Identity Church Movement:
William Potter Gale created an Identity group named Posse Comitatus,
which means "power of the county" in Latin. Other Posses unaffiliated
with Gale sprang up in its wake, particularly during the 1970s and 1980s.
Loosely affiliated bands of armed anti-tax and anti-Federal government
vigilantes and survivalists, these Posses believed that all government
power is rooted at the county, not Federal, level.
Because they are convinced that the Federal government is controlled
by "enemies" (usually Jews), Posse adherents resist paying taxes
as well as other duties of law-abiding citizens. Aspects of the Posse's
ideology, most notably its fierce hostility to Federal authority, reverberate
among today's militia and common law court activists.
In the 1970s, Posses attracted Klan members and other anti-Semites (among
them David Duke), and in 1983, these groups gained nationwide attention
when active Posse member Gordon Kahl murdered two Federal Marshals in
North Dakota and became a fugitive. When Kahl died in a shootout with
Arkansas law enforcement officers, Posses and other Identity groups made
him a martyr.
In 1991, James Wickstrom, an Identity minister and Posse leader based
in Michigan, was convicted of plotting to distribute $100,000 in counterfeit
bills to white supremacists at a 1988 Aryan Nations event. He was released
from prison in 1994 and today runs a Posse Web site with fellow Identity
"Pastor" August Kreis of Pennsylvania.
At his Posse Web site, Kreis calls "the occupying forces" of
the "zionist [sic] or jewish [sic] occupied government" the
enemies of "We the People" and describes them as the reason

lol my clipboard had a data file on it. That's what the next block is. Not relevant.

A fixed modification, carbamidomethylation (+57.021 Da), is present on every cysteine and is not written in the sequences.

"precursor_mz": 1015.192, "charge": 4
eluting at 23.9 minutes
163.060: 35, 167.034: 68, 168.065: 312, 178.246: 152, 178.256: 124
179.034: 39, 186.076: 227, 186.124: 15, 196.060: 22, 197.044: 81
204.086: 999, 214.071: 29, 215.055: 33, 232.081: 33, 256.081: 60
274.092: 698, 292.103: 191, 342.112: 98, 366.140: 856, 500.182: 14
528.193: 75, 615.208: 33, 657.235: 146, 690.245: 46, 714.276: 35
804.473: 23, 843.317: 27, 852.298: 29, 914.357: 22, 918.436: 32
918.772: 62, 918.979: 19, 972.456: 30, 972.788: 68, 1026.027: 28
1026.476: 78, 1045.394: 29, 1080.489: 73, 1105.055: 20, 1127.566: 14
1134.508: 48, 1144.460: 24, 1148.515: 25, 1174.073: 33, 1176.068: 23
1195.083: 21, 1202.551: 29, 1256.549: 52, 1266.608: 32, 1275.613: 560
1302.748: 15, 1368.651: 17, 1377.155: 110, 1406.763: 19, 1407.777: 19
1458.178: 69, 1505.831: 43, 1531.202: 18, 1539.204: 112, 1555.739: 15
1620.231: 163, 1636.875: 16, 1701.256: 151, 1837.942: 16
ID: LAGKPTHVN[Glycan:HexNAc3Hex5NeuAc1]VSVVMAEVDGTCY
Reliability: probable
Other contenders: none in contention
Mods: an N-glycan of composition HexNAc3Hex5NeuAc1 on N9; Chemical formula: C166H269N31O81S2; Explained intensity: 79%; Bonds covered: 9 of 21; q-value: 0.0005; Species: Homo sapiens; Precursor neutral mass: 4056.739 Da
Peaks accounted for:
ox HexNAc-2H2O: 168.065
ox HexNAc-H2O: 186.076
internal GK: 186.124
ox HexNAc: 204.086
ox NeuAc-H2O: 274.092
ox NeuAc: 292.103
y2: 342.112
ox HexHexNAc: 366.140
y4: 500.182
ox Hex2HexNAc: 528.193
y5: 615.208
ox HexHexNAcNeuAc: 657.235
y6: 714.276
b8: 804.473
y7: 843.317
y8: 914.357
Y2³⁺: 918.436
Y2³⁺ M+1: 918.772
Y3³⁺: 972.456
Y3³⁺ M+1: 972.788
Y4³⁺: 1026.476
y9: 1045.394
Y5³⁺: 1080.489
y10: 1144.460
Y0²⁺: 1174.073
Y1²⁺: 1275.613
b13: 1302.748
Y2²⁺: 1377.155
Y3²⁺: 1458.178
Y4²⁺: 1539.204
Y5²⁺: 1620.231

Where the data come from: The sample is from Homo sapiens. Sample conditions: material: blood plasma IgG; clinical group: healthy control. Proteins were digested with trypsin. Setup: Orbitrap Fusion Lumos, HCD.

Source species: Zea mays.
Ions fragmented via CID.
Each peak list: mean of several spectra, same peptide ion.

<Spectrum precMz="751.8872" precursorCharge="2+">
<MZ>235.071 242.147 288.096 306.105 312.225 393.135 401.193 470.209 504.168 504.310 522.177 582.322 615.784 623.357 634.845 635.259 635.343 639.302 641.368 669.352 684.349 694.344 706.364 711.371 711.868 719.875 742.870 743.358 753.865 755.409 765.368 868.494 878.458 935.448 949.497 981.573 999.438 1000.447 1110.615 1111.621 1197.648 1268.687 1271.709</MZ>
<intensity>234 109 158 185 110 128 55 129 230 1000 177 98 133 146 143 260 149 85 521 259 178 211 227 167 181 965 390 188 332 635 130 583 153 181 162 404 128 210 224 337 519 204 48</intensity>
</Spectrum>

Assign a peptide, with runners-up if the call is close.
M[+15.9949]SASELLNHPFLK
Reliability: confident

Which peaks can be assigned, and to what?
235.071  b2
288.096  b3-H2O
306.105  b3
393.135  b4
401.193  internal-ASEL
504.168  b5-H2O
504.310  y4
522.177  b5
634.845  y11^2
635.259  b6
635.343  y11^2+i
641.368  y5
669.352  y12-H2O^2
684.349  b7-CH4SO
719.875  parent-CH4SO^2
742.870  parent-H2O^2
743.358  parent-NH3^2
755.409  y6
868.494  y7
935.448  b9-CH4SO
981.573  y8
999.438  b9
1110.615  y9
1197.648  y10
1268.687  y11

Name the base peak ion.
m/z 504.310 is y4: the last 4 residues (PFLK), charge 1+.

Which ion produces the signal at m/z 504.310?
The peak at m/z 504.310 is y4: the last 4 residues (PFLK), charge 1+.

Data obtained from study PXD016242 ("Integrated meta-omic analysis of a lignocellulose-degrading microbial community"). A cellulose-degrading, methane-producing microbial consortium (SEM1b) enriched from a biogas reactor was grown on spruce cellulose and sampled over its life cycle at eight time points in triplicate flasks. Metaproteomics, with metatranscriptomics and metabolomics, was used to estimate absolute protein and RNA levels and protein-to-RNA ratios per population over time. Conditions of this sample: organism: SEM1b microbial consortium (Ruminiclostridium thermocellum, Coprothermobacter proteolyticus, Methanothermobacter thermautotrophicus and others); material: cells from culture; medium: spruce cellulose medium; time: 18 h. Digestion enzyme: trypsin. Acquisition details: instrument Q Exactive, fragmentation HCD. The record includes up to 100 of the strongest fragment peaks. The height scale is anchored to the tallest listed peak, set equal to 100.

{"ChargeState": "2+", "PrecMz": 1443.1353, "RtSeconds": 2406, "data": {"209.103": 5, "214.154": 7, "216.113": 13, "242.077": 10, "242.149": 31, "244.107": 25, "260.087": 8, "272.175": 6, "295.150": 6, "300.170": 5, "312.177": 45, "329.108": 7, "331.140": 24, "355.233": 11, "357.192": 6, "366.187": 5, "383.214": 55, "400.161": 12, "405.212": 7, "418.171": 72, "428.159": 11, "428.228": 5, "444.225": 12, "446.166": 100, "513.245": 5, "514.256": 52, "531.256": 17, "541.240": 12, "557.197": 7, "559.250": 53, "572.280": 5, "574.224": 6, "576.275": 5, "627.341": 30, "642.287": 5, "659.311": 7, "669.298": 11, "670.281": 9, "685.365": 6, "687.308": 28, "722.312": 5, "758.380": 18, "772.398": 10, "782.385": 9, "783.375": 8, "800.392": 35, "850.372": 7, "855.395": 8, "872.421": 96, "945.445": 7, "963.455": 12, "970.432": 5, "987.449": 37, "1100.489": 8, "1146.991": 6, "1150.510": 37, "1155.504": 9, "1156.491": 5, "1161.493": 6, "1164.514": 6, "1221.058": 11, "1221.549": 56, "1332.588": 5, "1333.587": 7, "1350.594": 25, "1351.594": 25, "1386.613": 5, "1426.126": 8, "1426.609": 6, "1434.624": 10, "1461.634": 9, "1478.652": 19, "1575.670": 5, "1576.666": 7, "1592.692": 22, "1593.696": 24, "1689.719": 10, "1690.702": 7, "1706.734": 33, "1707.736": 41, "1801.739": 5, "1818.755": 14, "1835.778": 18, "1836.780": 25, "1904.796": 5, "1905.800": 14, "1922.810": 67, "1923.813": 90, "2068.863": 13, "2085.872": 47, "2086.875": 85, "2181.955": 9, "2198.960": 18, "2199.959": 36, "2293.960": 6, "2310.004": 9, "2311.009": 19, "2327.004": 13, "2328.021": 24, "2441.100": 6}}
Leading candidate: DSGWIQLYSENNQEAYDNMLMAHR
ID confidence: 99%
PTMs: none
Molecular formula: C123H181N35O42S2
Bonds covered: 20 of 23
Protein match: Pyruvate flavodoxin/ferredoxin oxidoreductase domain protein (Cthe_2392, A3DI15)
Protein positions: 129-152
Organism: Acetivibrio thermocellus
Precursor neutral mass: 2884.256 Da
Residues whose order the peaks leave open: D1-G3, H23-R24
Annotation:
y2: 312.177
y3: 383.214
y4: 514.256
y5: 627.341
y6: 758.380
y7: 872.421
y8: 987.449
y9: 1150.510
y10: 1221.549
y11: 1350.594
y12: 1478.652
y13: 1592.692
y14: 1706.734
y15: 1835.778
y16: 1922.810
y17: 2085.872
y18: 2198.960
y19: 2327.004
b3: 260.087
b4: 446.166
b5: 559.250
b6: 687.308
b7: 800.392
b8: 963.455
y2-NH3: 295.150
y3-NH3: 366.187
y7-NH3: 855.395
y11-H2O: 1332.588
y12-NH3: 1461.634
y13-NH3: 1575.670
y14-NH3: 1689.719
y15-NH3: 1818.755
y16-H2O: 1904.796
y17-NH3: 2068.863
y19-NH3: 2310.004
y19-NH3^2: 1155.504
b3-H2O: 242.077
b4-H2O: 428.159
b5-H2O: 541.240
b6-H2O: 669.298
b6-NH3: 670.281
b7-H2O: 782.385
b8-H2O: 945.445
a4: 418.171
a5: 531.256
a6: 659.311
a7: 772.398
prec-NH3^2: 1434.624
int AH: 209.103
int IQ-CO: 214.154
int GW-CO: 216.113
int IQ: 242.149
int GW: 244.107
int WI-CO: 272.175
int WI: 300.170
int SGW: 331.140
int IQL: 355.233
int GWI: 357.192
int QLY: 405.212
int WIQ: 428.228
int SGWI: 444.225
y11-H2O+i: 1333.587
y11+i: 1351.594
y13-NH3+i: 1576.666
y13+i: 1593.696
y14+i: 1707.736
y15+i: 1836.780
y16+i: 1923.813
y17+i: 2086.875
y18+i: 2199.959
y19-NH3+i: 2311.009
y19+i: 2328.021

that the government has "grossly overstepped its bounds." Expressing
his desire to establish an Identity-based theocracy in their place, he
I have heard it said that if those of us who are adherents to Racial
Identity ever come to power there would be less tolerance in this country
than there is now. I would have to agree with that statement. Because,
we would bring this country back under God's law! We are not in this
fight to regain a piece of paper that doesn't even mention God! [i.e.,
the U.S. Constitution] It's because of that piece of paper that we're
in the mess we're in now...Tolerance, is the whole problem! We would
have his [sic] law...there would be NO tolerance.25
Kreis and Wickstrom also use their Web site to editorialize about current
events. Written by Kreis, "Villain or American Folk Hero?" voices
support for alleged abortion clinic bomber Eric Robert Rudolph. Kreis
claims that "those who call themselves Identity" and "a
growing consensus of conservative Christians" believe Rudolph has
"done the will of...God."
In justifying Rudolph's alleged actions, Kreis stresses that "it
is...an inarguable matter of Scriptural mandate that those involved with
[abortion] have committed capital murder a crime punishable by DEATH!"
Kreis maintains that "several hundred [Jewish Occupational Government]
agents" are chasing Rudolph to "execute him" on the spot,
and he urges "the proud European White folk living in this country"
to "rise up against this tyrannical, parasitic [Jewish] communist
government." Perhaps Rudolph engenders greater sympathy among this
group because he himself may be an Identity believer: in 1984, he and
his family spent several months at the Schell City, Missouri, Church of
Israel compound run by Identity preacher Dan Gayman.
With regard to the brutal murder on October 23, 1998, of Dr. Barnett
Slepian of upstate New York, likely targeted because he performed abortions,
Kreis and Wickstrom comment, "Not much needs to be said. The justice
in the 'putting to DEATH' of this jewish [sic] abortionist says it all!...Pray
that other True Israelite Warriors across this land continue to rid our
country of these murdering bastards!"